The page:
Farid with his 2019 Leaf. Photo courtesy Farid Sharhidinejad

Nissan Leaf for Energy Security & Independence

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Farid Shahidinejad responded to my Facebook request for stories about the Nissan Leaf. When Farid’s friend, an engineer who worked in the petrol industry, told him that Australia only has 24 days’ supply of petrol in reserve, he did his research and bought an electric car. His initial purchase was a 2015 Nissan Leaf for security. He didn’t want his family to be caught up in an energy crisis.

“If there were to be a war or an embargo, petrol would be scarce.” Fuel prices were already rising (and still are — going up 25% over the Easter weekend, and back down when the working week resumes — it’s a cartel).

Not only would an electric car charged with solar guarantee transport, but it could also be used to barter for goods and services should the market break down. “I’m not a big-time prepper, but the thought crosses your mind when you have young children. I needed to get something that would not only be a reliable form of transportation during difficult times but I could also power my home appliances with it in the event of a global catastrophe. Also, being the only person with a working vehicle would allow for bartering.” These were Farid’s thoughts in 2018. Since then, we have had the global COVID epidemic and the Russian invasion of Ukraine. Sometimes it seems like one crisis after another.

In 2018, Farid found a friendly importer who would sell him a used Nissan Leaf from Japan (they are also right-hand drive). He purchased the 2015 Leaf for AU$19,000 with 15,000 km (9320 miles) on the clock. He had spent a lot of time researching the car, as he wanted to make the right decision. His main concern was around battery degradation.

He wanted a pearl white one, with steering wheel controls and with a low number of kilometers on it. The importer managed to get him one with very little battery degradation. He was very confident to make the purchase after meeting the importer and having his dozens of questions answered. This boosted Farid’s sense of security. So much so that they have kept in touch and Farid has referred several people who have gone on to purchase their own cars.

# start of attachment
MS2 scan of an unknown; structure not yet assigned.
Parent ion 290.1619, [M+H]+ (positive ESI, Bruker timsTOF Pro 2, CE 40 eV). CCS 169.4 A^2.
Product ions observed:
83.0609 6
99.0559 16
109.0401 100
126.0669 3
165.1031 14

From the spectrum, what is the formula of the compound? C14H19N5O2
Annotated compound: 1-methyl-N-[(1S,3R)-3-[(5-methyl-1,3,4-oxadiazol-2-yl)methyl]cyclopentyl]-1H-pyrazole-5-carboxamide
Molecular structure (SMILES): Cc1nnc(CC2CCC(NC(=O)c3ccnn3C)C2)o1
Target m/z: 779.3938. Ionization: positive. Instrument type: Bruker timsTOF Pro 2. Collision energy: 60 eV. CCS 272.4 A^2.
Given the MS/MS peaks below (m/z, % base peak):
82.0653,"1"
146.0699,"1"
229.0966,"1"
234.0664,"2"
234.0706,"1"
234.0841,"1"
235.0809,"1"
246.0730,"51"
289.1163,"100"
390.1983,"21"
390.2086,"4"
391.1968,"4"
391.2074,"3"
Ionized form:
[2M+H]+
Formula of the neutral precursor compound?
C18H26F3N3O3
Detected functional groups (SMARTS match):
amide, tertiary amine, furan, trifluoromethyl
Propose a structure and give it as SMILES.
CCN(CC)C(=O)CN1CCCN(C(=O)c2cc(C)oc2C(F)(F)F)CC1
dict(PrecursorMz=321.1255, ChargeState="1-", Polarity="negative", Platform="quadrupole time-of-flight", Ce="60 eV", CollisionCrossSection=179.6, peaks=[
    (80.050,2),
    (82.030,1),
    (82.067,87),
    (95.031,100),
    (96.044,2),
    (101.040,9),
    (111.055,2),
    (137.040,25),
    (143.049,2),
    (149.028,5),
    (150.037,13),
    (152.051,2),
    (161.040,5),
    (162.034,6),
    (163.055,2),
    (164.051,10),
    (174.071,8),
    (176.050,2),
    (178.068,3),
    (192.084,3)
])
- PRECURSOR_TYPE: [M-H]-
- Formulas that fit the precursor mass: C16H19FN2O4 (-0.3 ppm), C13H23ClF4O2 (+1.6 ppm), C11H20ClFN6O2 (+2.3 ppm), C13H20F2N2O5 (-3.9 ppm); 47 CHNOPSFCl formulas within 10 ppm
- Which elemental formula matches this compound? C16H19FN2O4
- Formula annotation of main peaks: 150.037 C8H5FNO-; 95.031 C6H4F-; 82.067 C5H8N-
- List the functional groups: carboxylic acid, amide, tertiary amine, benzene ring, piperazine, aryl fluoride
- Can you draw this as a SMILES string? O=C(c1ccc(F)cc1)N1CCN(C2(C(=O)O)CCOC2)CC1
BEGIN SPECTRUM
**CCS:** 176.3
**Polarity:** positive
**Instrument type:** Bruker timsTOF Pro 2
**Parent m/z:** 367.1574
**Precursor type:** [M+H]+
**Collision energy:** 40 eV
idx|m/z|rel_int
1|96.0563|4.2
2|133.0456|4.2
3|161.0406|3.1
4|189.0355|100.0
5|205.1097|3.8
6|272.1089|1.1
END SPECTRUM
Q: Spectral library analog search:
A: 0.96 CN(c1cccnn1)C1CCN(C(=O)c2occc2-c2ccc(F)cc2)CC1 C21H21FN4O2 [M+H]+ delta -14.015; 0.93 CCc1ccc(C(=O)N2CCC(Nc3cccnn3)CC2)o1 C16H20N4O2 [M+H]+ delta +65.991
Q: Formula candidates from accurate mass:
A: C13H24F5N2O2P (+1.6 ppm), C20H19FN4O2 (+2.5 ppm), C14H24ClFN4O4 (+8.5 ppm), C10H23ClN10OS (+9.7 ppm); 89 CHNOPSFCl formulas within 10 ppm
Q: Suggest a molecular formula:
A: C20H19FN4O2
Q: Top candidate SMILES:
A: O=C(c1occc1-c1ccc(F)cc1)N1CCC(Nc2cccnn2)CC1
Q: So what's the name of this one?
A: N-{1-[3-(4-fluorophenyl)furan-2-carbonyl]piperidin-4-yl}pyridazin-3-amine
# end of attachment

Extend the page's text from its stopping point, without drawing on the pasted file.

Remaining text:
Although the importer has given Farid a $500 spotter’s fee for each purchase, Farid prefers to pass this on as a discount to the new owners. “I don’t refer for the money, but because I love the car.”

Owning the Leaf has been a great experience for Farid and his family. “I love everything about it but I had to carefully plan trips to make sure I had enough battery. I found that with the 24 kWh version, I just had enough to get to places if I planned things correctly. After 3 years of ownership, the battery had degraded maybe another 10–20% and it was time to sell.” How many km had he done in this time? “I found myself having to charge more frequently than usual at rapid chargers and they were often broken. Charging became a hassle.”

Did he hypermile? “Yes, absolutely, I’d flip between N, D and B constantly when I went on longer trips.” He felt stiff at the end of the day from the tightening in his body from the stress. “That was one major reason I sold the little one.” Many CHAdeMO chargers are older and some Leaf drivers are concerned about their availability. It should be noted that most new public fast chargers are equipped with CCS2 and CHAdeMO, so Leaf owners need not worry.

Some of Farid’s issues with battery degradation and charging brought to mind the frequent FUD that we hear about how poor EV batteries are. Like all FUD, there is some basis in truth, as early EVs did not have the quality of battery that newer ones do — as Farid has experienced.